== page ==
Friday, April 03, 2009



As a teacher who is attempting literature circles, I have many thoughts going through my mind. While the literature circles are reaching the lower level kids (sometimes!), my higher level kids are not getting a deeper analysis and understanding of the text (which is why I am compensating for that by torturing myself, by creating higher level thinking questions for EVERY GROUP. OY!) There is so much theory, and yet the practice is such a different's exhausting. My lower level students are most often also the students who are the least motivated. Therefore, I spend so much time working with them, and yet many of them are still not even reading the text that is ON their level.

The higher level students are having ON TASK conversations, but are not pushing their thinking. While I do sit in groups and push their thinking, you can only really do this with one or two groups per class and the rest are just doing "plot summaries".

I'm beginning to think that we need to be really careful with which books we choose for literature circles. Books are not just about "plot" which is really all they have been looking for. While we've discussed themes, and characterization, the deeper analysis still always only comes from me. The books I chose are so deep, and need to be analyzed, therefore I feel frustrated with the lack of analysis my kids are missing without my guidance.

There is also so much being gained (self-directed learning, holding each other accountable...).There is so much to teach in a book that is also being lost in literature circles (analysis, the bigger picture, guidance, class conversation). I think literature circles are like anything else, too much of anything is not good either. Especially in an English class, where our job is entirely skills based, we need to offer students a variety of skills, projects, options, etc.

Everything we do is (unfortunately) aways geared towards one level or another. Literature circles (at least in my class) are better for the middle and lower level learners. Therefore, 1/3 of my class (the higher level) is still relatively bored, which was the same as before when I was teaching the whole class novel and the lower 1/3 was bored. They have on task conversations, and the literature is differentiated, but their brains are capable of so much more, and I don't know how to get them all there in every class. What to do?


Anonymous said...

Quick and random thoughts...

First off, you were so brave to take a risk and try to use a classroom structure that forces you to give up control (or the illusion of control!) in the classroom. And to be reflective about it is also a credit to you as a teacher.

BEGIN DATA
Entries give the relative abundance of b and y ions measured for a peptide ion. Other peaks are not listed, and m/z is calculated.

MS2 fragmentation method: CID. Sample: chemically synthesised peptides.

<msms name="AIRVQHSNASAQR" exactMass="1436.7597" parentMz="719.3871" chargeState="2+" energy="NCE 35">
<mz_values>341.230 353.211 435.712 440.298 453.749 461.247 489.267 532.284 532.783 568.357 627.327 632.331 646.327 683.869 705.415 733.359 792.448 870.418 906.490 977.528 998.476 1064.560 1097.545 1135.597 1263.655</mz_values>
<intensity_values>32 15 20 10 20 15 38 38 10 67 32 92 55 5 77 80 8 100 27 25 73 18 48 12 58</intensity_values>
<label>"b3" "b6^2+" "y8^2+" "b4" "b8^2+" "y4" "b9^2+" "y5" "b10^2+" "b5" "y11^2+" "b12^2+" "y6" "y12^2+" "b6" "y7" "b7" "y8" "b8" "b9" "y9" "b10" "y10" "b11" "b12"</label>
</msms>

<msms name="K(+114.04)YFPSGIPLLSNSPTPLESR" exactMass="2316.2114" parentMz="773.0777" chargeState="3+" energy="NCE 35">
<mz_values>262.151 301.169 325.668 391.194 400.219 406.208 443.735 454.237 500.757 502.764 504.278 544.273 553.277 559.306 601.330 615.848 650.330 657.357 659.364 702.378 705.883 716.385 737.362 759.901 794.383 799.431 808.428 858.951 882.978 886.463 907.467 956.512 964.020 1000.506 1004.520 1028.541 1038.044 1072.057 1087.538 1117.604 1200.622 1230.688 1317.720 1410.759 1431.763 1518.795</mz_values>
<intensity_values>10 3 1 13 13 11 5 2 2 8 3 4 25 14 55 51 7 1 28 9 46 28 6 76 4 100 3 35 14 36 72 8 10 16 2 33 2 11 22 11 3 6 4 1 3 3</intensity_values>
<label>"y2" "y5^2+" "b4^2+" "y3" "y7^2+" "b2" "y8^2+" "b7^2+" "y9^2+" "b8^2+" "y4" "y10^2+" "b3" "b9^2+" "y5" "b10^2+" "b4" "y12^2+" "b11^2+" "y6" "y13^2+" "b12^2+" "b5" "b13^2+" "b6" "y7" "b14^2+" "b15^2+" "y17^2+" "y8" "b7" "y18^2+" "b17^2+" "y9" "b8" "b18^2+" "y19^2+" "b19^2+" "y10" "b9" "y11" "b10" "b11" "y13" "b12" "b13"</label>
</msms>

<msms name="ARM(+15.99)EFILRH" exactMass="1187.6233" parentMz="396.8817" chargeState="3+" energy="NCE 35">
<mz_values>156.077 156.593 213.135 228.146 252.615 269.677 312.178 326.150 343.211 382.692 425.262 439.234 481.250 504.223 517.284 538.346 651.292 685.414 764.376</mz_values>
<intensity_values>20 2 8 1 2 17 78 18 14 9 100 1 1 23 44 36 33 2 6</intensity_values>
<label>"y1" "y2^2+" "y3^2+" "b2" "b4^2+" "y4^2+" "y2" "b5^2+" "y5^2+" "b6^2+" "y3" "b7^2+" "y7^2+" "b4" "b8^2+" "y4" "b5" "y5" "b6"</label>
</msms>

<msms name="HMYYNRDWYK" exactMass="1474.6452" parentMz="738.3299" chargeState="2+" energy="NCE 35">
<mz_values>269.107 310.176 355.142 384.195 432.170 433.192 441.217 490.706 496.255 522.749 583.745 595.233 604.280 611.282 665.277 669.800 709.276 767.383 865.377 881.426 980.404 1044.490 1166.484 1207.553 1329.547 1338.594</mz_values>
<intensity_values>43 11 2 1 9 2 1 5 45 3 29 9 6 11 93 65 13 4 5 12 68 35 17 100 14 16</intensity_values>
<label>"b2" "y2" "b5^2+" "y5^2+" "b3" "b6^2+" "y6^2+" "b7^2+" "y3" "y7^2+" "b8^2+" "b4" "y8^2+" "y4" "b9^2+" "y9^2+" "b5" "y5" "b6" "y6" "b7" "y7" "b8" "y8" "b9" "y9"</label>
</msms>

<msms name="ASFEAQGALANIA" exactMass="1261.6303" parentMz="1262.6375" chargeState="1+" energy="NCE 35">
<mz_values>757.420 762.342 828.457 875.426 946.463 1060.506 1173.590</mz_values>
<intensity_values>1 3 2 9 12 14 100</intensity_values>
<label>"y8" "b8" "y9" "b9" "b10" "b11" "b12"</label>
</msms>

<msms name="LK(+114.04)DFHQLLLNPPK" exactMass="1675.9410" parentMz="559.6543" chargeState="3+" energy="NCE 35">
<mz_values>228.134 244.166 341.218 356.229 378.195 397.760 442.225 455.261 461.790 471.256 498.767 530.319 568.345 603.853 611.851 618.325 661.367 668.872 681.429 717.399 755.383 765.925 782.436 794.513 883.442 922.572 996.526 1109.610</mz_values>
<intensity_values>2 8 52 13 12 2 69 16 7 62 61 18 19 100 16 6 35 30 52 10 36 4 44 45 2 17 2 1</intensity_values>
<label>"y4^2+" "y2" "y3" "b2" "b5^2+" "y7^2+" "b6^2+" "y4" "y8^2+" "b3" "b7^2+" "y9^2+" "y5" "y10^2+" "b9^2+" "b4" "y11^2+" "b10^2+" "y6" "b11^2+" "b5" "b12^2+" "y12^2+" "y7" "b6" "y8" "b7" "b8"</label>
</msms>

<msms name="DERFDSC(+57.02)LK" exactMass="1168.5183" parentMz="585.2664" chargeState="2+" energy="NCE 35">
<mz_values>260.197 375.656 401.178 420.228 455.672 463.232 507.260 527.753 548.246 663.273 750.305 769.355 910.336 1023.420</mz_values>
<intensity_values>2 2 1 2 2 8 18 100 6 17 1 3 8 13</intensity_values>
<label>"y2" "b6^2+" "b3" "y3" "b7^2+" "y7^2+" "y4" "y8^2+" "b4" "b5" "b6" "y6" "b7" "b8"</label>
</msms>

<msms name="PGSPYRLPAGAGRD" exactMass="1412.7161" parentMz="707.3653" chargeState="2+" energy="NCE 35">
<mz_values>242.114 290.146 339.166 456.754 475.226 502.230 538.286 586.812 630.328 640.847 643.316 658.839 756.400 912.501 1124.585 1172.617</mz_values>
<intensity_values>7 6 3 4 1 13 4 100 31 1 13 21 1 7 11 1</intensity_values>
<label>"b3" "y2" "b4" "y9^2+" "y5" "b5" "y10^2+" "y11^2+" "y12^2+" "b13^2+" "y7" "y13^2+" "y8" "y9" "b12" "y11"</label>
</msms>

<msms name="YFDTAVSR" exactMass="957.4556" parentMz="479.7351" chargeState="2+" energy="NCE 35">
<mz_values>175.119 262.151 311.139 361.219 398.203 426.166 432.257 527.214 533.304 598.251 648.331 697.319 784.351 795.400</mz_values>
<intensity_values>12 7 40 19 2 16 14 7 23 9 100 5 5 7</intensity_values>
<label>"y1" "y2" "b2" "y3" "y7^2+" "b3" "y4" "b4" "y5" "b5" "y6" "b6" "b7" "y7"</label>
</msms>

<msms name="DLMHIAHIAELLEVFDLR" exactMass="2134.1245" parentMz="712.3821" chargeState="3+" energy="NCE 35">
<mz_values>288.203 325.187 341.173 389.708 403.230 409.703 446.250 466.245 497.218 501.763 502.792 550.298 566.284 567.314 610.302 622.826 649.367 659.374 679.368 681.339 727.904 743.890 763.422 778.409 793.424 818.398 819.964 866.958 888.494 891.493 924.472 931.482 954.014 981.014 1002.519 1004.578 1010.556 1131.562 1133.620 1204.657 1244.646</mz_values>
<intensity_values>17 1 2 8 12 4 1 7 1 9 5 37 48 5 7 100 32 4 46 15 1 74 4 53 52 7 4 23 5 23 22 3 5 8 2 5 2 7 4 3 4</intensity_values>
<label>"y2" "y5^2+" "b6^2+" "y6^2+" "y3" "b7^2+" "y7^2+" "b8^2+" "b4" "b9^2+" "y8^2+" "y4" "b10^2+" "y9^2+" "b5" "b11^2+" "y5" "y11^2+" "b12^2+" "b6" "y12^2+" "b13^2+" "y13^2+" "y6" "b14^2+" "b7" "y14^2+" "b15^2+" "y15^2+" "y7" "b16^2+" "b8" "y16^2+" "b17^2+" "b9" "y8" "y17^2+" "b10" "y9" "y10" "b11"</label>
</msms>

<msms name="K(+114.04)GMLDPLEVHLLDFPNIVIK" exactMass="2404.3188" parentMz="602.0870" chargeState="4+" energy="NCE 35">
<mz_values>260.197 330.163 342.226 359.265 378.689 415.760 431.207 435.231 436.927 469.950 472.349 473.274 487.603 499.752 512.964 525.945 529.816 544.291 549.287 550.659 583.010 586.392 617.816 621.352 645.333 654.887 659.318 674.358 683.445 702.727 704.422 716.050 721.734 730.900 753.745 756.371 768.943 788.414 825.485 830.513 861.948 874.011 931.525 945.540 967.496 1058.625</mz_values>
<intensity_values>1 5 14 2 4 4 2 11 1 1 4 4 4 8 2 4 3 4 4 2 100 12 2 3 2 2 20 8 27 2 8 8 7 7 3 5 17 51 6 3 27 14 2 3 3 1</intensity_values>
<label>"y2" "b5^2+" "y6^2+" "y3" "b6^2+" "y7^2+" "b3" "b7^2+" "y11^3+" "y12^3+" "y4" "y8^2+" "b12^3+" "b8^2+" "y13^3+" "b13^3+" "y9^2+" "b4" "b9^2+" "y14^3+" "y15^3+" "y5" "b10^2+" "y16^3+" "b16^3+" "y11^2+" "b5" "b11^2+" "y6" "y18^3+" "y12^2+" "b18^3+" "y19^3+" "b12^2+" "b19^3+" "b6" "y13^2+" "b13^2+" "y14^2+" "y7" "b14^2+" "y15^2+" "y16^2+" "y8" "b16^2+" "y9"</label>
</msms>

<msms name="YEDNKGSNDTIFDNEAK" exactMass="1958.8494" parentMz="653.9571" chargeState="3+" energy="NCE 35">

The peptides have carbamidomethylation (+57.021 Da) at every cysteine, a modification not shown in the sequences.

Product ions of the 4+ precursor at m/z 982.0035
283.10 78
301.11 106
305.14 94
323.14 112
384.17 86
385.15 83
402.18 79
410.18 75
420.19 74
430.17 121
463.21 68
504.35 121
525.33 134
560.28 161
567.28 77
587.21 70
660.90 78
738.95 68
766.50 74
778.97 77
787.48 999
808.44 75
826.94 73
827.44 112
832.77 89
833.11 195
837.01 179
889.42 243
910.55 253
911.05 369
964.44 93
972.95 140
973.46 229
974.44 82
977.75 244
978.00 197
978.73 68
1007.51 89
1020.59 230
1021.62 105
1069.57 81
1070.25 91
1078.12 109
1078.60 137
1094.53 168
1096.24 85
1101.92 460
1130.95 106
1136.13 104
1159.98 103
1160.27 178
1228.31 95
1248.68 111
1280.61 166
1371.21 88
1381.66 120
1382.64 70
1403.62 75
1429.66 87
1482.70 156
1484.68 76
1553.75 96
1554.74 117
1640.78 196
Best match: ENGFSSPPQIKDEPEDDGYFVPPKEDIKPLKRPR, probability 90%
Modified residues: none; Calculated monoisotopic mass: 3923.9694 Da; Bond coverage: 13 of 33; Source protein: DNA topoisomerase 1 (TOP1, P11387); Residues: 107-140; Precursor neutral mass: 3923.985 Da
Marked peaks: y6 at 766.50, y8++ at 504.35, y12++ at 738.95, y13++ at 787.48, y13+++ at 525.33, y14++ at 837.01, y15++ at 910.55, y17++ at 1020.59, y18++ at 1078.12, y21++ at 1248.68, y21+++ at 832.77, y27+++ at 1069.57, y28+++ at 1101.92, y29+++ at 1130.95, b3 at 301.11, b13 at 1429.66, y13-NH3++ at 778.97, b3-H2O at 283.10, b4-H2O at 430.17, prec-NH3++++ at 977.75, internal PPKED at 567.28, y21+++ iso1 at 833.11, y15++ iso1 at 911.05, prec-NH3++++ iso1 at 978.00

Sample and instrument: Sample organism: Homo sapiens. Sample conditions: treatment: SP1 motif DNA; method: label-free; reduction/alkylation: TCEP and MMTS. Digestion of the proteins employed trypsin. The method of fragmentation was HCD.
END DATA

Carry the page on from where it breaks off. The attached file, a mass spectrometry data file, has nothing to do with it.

Nothing is perfect-- especially the first few times we do it. But if we abandoned a structure each time it didn't play out the way we wanted it to, we'd never stick with anything and try to make it better.

What you describe-- the analysis of a text-- is the way we were taught. The teacher at the front of the room telling us what everything symbolized and what everything meant. We need to teach our kids to figure that out on their own-- to think about why the author made choices. And we can do that with lit circles (modeling through short, shared texts and then having them look for it in their books)or through whole class texts. Nobody said it was all or nothing; the idea is just to get books into their hands that they CAN read and not just hear us spew about.

You can talk about theme (rather than plot) in a book that you've read together or in a short story, and then ask them how we know that was the theme, and push them to figure out what the author's big idea was in their text. If we have to tell them the theme everytime we read a book, what are we teaching them about reading? That they need a teacher to tell them about what they read or to provide questions in order for them to think about the book?

Other questions to think about:

Where is the evidence that more students were engaged in the whole class text?

Why do we ask them to meet in their book groups so often-- I meet with my group after we've read the book. Yes, I am an adult, but maybe they can meet less frequently in order to have more to talk about. In between, we can teach whole class lessons about analysis.

What are our goals for our kids? To know To Kill a Mockingbird or to know how to read and think about a book and discuss it with other people?

And, finally, what does good teaching and learning look like?


Anonymous said...

Just a couple of ideas:

Model various journal techniques that promote deeper probing: double or triple-entry, for example, or entries specifically on characterization writing style, literary elements or devices--these things are what builds theme.
The synthesis happens when students see how it all comes together around big ideas.

Assign student activity guides that they have to create, use in their groups and hand in to you. By looking at their SAGs, you can help guide them to richer discussion.

Fishbowl a lit circle session and have the "audience" comment on the level of discourse and offer feedback.

Keep at it! (I'm also learning.)